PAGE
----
After Ellmann was discharged from the Navy in 1946, he got a Rockefeller scholarship to go to Ireland and continue his work on Yeats. He went back to visit George Yeats, and he said, “She produced an old suitcase and filled it with manuscripts that I wanted to examine.” More than that — Mrs. Yeats gave Ellmann access to more or less all of her late husband’s documents, about 50,000 of them — diaries, letters, notes, poems. Ellmann said, “It is hard to know how revolutionary my ideas are, but I do feel that I shall produce the definitive book on Yeats for many years to come.” And so he put together the first comprehensive work on W.B. Yeats. He published it as a critical biography called Yeats: The Man and the Masks (1948). In it, Ellmann wrote: “If he was reticent in public, Yeats was indiscreet in private. He confided almost everything to his manuscript books, diaries, and letters, and from them another picture can be elicited, which joins together the disparate fragments and episodes of his life, and reveals him in quite a different light, the embroidered coat removed. But this picture is one which few residents of his home town would recognize, for in Dublin he is too often a subject for anecdotes which reduce him to a pompous, lifeless man, incapable of having written a good line of even of having existed.”
He followed up his first book with The Identity of Yeats (1954). He considered himself a Yeats scholar, and when he was looking for a new angle on the poet, he remembered the unpublished preface Yeats had written about his meeting with James Joyce. Ellmann said he was struck by “Joyce’s impudence with his distinguished and much older contemporary.” So he decided to write an article about the relationship between Yeats and Joyce. From there, he found himself fascinated by Joyce, and decided to attempt a biography of him. In 1959 he published James Joyce. It won the National Book Award, and Anthony Burgess called it “the greatest literary biography of the century.”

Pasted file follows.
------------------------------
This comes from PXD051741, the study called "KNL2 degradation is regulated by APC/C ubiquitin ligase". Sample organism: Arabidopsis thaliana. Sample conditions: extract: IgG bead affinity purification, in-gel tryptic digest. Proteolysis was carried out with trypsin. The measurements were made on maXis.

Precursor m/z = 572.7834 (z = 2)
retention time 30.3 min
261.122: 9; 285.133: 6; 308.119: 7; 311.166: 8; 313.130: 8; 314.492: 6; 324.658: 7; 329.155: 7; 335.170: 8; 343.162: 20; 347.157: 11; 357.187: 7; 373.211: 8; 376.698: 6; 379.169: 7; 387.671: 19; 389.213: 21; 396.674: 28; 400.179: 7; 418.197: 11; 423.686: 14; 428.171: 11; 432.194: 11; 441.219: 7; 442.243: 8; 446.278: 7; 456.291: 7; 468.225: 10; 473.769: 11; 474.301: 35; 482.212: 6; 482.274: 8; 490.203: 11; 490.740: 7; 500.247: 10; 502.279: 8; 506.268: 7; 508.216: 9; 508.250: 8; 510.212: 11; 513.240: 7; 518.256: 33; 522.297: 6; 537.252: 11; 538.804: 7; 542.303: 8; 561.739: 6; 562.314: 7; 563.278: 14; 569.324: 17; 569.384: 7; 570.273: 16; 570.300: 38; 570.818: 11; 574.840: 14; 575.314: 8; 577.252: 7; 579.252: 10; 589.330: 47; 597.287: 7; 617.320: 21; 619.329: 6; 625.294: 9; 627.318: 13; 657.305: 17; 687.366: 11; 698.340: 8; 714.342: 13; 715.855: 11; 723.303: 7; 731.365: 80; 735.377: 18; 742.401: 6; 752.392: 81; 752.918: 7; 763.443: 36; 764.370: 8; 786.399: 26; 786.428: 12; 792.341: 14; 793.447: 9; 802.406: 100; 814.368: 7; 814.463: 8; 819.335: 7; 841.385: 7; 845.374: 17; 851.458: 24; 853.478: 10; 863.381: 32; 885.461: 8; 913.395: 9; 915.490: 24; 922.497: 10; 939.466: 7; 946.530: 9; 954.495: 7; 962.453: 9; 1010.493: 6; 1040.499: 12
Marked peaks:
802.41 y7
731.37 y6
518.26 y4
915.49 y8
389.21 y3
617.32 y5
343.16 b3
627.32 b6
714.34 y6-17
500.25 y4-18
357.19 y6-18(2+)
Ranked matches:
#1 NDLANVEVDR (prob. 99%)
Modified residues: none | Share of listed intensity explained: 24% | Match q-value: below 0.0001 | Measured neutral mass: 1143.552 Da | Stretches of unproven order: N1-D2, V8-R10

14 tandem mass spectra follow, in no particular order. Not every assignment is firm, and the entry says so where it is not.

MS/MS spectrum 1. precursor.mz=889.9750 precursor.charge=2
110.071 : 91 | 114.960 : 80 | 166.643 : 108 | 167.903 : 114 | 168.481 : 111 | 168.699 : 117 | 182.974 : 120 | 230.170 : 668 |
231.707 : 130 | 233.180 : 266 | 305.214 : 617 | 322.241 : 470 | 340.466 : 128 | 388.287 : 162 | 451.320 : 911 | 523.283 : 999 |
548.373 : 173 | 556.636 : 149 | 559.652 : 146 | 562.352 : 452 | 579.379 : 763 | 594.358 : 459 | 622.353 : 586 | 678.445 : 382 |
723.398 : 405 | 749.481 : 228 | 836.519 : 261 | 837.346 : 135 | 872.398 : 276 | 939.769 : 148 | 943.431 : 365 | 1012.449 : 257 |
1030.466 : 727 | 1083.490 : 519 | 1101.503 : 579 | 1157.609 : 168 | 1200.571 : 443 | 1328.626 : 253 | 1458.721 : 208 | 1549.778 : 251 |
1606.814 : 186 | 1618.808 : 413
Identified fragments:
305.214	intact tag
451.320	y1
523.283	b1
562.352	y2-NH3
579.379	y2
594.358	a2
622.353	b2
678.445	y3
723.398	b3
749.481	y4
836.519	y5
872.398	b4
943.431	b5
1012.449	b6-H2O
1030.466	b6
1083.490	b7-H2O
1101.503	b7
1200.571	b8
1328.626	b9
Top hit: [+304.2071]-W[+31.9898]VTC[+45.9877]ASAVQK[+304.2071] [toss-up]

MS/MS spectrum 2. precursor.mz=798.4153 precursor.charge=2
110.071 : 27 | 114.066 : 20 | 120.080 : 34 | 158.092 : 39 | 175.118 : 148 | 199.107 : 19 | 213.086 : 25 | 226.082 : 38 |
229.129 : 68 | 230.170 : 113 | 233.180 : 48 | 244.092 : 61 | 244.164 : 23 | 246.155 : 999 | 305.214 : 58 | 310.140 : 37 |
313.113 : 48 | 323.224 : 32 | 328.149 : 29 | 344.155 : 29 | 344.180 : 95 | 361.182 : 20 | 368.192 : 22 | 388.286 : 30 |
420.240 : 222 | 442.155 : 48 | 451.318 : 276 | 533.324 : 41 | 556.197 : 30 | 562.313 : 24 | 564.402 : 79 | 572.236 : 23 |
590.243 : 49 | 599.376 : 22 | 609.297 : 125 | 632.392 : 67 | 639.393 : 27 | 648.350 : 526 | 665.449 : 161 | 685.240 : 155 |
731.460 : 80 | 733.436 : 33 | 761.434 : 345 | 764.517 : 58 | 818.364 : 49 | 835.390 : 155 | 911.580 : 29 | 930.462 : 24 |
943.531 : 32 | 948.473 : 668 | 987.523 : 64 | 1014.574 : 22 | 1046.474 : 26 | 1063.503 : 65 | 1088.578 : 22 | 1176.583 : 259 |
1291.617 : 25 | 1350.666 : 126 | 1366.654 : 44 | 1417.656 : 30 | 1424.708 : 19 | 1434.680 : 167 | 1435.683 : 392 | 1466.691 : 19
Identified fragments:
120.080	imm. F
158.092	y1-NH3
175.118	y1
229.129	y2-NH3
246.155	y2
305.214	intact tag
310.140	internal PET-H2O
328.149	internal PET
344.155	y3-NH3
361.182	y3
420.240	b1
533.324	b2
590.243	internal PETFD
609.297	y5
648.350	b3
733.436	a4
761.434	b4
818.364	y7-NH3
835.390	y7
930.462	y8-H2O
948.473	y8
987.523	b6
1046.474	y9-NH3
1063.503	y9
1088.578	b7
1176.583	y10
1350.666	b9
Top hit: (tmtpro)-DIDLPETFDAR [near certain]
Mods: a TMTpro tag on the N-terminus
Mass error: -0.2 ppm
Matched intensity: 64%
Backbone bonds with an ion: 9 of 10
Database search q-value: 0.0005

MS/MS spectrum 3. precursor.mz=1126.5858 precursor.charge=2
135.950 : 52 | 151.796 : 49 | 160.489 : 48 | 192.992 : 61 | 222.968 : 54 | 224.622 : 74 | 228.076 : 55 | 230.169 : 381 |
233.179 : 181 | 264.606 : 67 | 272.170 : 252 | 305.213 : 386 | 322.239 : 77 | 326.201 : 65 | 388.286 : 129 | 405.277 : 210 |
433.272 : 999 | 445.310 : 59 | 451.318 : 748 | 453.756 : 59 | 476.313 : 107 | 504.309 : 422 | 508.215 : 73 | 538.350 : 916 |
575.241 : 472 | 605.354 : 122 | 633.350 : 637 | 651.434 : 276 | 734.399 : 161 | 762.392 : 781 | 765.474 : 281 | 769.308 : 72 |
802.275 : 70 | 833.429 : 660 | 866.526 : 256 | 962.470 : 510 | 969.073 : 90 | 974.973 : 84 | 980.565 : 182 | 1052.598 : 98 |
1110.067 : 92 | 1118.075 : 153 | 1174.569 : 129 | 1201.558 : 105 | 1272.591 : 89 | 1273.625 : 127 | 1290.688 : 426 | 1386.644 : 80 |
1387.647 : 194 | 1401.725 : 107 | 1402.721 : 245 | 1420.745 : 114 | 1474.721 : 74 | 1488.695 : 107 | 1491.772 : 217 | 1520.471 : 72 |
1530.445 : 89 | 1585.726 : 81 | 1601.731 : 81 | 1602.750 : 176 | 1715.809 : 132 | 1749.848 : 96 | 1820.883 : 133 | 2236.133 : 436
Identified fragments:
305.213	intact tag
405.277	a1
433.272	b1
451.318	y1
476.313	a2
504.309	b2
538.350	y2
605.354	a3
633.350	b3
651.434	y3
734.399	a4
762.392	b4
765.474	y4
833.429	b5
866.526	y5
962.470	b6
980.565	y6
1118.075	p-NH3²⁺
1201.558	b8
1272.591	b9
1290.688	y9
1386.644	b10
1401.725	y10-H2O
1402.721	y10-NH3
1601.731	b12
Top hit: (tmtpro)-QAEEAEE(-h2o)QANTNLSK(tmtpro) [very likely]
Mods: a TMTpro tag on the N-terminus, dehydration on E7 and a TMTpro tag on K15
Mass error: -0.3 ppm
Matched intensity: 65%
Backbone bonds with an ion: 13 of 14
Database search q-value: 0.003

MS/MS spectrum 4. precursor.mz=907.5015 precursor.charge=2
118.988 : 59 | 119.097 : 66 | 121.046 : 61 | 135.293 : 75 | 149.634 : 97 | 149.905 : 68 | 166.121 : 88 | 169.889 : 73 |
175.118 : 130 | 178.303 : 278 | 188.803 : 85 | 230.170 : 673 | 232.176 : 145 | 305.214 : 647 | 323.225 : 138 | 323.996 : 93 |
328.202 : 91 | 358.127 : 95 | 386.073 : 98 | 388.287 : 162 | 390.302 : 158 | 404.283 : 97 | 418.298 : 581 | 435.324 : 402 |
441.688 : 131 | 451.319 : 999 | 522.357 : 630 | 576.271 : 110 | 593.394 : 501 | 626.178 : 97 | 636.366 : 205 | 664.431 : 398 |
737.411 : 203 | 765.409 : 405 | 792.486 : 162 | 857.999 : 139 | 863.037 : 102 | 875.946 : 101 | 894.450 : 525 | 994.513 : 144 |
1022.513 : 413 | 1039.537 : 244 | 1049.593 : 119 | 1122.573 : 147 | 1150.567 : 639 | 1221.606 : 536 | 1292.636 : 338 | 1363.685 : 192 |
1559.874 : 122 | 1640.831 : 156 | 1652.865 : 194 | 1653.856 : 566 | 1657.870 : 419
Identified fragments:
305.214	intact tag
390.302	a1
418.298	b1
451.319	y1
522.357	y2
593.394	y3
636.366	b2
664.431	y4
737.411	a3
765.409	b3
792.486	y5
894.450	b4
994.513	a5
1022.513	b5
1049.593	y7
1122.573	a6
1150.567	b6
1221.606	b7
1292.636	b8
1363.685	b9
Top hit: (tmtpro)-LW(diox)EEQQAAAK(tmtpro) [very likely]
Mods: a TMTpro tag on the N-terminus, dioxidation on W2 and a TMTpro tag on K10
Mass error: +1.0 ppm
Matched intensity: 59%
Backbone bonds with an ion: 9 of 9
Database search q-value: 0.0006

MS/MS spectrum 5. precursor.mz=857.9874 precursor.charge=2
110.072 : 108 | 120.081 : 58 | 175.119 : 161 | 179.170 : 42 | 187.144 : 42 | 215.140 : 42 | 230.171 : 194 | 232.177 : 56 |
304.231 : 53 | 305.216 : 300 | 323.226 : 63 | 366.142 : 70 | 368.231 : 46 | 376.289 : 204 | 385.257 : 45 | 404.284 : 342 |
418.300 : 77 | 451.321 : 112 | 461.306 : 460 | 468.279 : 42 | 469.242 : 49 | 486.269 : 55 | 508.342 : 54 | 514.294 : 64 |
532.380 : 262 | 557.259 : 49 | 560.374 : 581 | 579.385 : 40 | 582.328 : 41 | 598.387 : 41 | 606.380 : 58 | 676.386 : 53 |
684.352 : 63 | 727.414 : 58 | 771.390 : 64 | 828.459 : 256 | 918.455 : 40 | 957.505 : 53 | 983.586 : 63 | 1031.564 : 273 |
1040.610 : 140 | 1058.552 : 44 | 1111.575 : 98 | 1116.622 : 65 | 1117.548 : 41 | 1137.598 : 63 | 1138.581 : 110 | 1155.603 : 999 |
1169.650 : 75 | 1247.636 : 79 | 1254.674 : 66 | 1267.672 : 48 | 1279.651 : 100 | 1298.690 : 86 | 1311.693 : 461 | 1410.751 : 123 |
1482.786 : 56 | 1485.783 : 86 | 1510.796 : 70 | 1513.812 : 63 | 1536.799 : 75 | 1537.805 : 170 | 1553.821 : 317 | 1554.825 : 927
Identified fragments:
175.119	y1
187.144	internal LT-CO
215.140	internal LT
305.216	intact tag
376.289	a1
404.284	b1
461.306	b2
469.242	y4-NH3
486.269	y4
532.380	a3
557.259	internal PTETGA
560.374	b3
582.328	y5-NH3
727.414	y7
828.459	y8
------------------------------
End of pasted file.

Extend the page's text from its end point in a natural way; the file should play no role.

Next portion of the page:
Ellmann published many more studies of Yeats, Joyce, and other Modernists. After 20 years of research, Ellmann finished his last great biography, Oscar Wilde (1987), just before he died. It was published posthumously and won a National Book Critics Circle Award and a Pulitzer Prize. Ellmann wrote about Wilde: “As for his wit, its balance was more hazardously maintained than is realized. Although it lays claim to arrogance, it seeks to please us. Of all writers, Wilde was perhaps the best company. Always endangered, he laughs at his plight, and on his way to the loss of everything jollies society for being so much harsher than he is, so much less graceful, so much less attractive. And once we recognize that his charm is threatened, its eye on the door left open for the witless law, it becomes even more beguiling. He is not one of those writers who as the centuries change lose their relevance. Wilde is one of us. His wit is an agent of renewal, as pertinent now as a hundred years ago. The questions posed by both his art and his life lend his art a quality of earnestness, an earnestness which he always disavowed.”
The Irish Studies scholar John V. Kelleher met Ellmann in the spring of 1946, and they traveled to Ireland together a couple of months later. Ellmann was on his way to do more work on Yeats: The Man and the Masks. Kelleher said, “It was on shipboard that I really got to know Dick and to appreciate his charm and tact.” He remembered an anecdote about his friend: there was a rude woman on board the ship who accosted Kelleher because American college students were playing a game with her and couldn’t come up with the name of Bonar Law, a British Prime Minister for less than a year in the 1920s. Kelleher suggested that it might be equally hard for British students to come up with the name of President Benjamin Harrison. The woman was so offended that the scholar was comparing an American president to a British prime minister that she stormed off, and Kelleher was equally angry. He wrote: “A little later, though, I saw her indignantly laying the case before Dick. He soothed her. He listened smilingly and a little pensively, then began to chuckle softly — not at her, not at me, not at the questions, but at the situation. The things people get themselves involved in. Presently she began to laugh too. By the next afternoon she had forgiven me almost fully, though for what I could never quite figure out. That was the first time I saw Dick’s tact in operation. It was wholly personal, quite instinctive, and as far as I could observe it always worked.”
Richard Ellmann said, “Modern writers, for all their variety, were in some sense engaged in a communal enterprise of an imaginative kind.”